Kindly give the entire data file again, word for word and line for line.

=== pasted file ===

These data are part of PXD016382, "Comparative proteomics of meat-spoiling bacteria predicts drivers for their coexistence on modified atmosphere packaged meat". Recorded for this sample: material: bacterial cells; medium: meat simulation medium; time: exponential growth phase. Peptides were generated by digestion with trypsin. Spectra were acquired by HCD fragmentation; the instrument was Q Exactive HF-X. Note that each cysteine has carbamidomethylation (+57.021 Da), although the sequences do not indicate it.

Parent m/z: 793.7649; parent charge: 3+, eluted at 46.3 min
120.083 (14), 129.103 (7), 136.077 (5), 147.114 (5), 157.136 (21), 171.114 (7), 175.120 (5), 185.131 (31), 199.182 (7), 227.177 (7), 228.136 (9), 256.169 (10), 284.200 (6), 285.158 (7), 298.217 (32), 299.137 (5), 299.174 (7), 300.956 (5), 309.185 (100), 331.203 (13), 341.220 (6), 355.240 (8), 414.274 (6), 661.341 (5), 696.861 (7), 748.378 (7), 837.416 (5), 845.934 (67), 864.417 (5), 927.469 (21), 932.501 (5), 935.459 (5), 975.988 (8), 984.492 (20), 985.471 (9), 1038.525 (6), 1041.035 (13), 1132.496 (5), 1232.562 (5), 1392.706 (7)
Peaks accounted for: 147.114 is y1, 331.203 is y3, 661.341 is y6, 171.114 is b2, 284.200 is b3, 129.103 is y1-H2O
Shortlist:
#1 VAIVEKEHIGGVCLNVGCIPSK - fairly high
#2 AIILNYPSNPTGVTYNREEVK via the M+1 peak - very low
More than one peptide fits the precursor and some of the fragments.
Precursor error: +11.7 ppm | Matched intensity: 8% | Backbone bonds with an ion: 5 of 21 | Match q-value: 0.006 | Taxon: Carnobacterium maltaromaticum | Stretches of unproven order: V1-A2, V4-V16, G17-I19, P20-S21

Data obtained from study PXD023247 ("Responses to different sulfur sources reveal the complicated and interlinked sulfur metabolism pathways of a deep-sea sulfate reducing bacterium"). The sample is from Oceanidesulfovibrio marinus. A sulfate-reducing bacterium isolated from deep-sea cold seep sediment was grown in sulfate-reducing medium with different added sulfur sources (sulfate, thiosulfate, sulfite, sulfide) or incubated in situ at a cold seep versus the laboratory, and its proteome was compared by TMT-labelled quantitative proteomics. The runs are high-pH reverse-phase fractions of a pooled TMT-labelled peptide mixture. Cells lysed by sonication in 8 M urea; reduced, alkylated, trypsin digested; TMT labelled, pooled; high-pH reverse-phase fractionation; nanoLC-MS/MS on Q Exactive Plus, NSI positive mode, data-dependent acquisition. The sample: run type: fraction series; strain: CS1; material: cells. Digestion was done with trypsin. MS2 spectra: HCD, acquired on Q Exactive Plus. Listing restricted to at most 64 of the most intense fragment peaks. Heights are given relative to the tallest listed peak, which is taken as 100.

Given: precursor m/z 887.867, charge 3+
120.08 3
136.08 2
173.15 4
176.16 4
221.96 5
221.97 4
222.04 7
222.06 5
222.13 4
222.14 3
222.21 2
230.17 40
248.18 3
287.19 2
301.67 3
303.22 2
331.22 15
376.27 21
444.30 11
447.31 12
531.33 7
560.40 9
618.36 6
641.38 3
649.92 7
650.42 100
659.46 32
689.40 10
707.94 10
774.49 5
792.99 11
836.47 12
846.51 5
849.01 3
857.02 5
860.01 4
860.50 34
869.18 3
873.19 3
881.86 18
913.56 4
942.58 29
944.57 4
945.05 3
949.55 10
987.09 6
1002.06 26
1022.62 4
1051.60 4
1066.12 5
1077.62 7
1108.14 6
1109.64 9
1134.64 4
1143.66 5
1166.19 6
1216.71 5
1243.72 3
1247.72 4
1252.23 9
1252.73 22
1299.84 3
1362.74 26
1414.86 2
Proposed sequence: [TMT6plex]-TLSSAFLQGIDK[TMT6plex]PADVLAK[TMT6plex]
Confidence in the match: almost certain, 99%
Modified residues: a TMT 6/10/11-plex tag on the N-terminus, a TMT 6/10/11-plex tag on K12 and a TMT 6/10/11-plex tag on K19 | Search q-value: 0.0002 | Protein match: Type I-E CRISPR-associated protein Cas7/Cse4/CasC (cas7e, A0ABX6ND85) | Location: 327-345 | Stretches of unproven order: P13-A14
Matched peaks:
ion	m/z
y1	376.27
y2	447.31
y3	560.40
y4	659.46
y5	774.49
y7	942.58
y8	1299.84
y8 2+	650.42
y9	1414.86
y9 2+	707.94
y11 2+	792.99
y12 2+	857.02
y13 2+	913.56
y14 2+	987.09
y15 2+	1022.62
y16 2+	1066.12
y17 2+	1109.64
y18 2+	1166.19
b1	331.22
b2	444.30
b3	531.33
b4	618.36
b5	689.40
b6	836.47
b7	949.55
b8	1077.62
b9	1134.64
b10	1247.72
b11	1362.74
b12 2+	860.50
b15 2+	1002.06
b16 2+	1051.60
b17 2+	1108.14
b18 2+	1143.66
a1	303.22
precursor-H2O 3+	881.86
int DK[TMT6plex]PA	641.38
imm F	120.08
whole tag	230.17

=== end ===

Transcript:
These data are part of PXD016382, "Comparative proteomics of meat-spoiling bacteria predicts drivers for their coexistence on modified atmosphere packaged meat". Recorded for this sample: material: bacterial cells; medium: meat simulation medium; time: exponential growth phase. Peptides were generated by digestion with trypsin. Spectra were acquired by HCD fragmentation; the instrument was Q Exactive HF-X. Note that each cysteine has carbamidomethylation (+57.021 Da), although the sequences do not indicate it.

Parent m/z: 793.7649; parent charge: 3+, eluted at 46.3 min
120.083 (14), 129.103 (7), 136.077 (5), 147.114 (5), 157.136 (21), 171.114 (7), 175.120 (5), 185.131 (31), 199.182 (7), 227.177 (7), 228.136 (9), 256.169 (10), 284.200 (6), 285.158 (7), 298.217 (32), 299.137 (5), 299.174 (7), 300.956 (5), 309.185 (100), 331.203 (13), 341.220 (6), 355.240 (8), 414.274 (6), 661.341 (5), 696.861 (7), 748.378 (7), 837.416 (5), 845.934 (67), 864.417 (5), 927.469 (21), 932.501 (5), 935.459 (5), 975.988 (8), 984.492 (20), 985.471 (9), 1038.525 (6), 1041.035 (13), 1132.496 (5), 1232.562 (5), 1392.706 (7)
Peaks accounted for: 147.114 is y1, 331.203 is y3, 661.341 is y6, 171.114 is b2, 284.200 is b3, 129.103 is y1-H2O
Shortlist:
#1 VAIVEKEHIGGVCLNVGCIPSK - fairly high
#2 AIILNYPSNPTGVTYNREEVK via the M+1 peak - very low
More than one peptide fits the precursor and some of the fragments.
Precursor error: +11.7 ppm | Matched intensity: 8% | Backbone bonds with an ion: 5 of 21 | Match q-value: 0.006 | Taxon: Carnobacterium maltaromaticum | Stretches of unproven order: V1-A2, V4-V16, G17-I19, P20-S21

Data obtained from study PXD023247 ("Responses to different sulfur sources reveal the complicated and interlinked sulfur metabolism pathways of a deep-sea sulfate reducing bacterium"). The sample is from Oceanidesulfovibrio marinus. A sulfate-reducing bacterium isolated from deep-sea cold seep sediment was grown in sulfate-reducing medium with different added sulfur sources (sulfate, thiosulfate, sulfite, sulfide) or incubated in situ at a cold seep versus the laboratory, and its proteome was compared by TMT-labelled quantitative proteomics. The runs are high-pH reverse-phase fractions of a pooled TMT-labelled peptide mixture. Cells lysed by sonication in 8 M urea; reduced, alkylated, trypsin digested; TMT labelled, pooled; high-pH reverse-phase fractionation; nanoLC-MS/MS on Q Exactive Plus, NSI positive mode, data-dependent acquisition. The sample: run type: fraction series; strain: CS1; material: cells. Digestion was done with trypsin. MS2 spectra: HCD, acquired on Q Exactive Plus. Listing restricted to at most 64 of the most intense fragment peaks. Heights are given relative to the tallest listed peak, which is taken as 100.

Given: precursor m/z 887.867, charge 3+
120.08 3
136.08 2
173.15 4
176.16 4
221.96 5
221.97 4
222.04 7
222.06 5
222.13 4
222.14 3
222.21 2
230.17 40
248.18 3
287.19 2
301.67 3
303.22 2
331.22 15
376.27 21
444.30 11
447.31 12
531.33 7
560.40 9
618.36 6
641.38 3
649.92 7
650.42 100
659.46 32
689.40 10
707.94 10
774.49 5
792.99 11
836.47 12
846.51 5
849.01 3
857.02 5
860.01 4
860.50 34
869.18 3
873.19 3
881.86 18
913.56 4
942.58 29
944.57 4
945.05 3
949.55 10
987.09 6
1002.06 26
1022.62 4
1051.60 4
1066.12 5
1077.62 7
1108.14 6
1109.64 9
1134.64 4
1143.66 5
1166.19 6
1216.71 5
1243.72 3
1247.72 4
1252.23 9
1252.73 22
1299.84 3
1362.74 26
1414.86 2
Proposed sequence: [TMT6plex]-TLSSAFLQGIDK[TMT6plex]PADVLAK[TMT6plex]
Confidence in the match: almost certain, 99%
Modified residues: a TMT 6/10/11-plex tag on the N-terminus, a TMT 6/10/11-plex tag on K12 and a TMT 6/10/11-plex tag on K19 | Search q-value: 0.0002 | Protein match: Type I-E CRISPR-associated protein Cas7/Cse4/CasC (cas7e, A0ABX6ND85) | Location: 327-345 | Stretches of unproven order: P13-A14
Matched peaks:
ion	m/z
y1	376.27
y2	447.31
y3	560.40
y4	659.46
y5	774.49
y7	942.58
y8	1299.84
y8 2+	650.42
y9	1414.86
y9 2+	707.94
y11 2+	792.99
y12 2+	857.02
y13 2+	913.56
y14 2+	987.09
y15 2+	1022.62
y16 2+	1066.12
y17 2+	1109.64
y18 2+	1166.19
b1	331.22
b2	444.30
b3	531.33
b4	618.36
b5	689.40
b6	836.47
b7	949.55
b8	1077.62
b9	1134.64
b10	1247.72
b11	1362.74
b12 2+	860.50
b15 2+	1002.06
b16 2+	1051.60
b17 2+	1108.14
b18 2+	1143.66
a1	303.22
precursor-H2O 3+	881.86
int DK[TMT6plex]PA	641.38
imm F	120.08
whole tag	230.17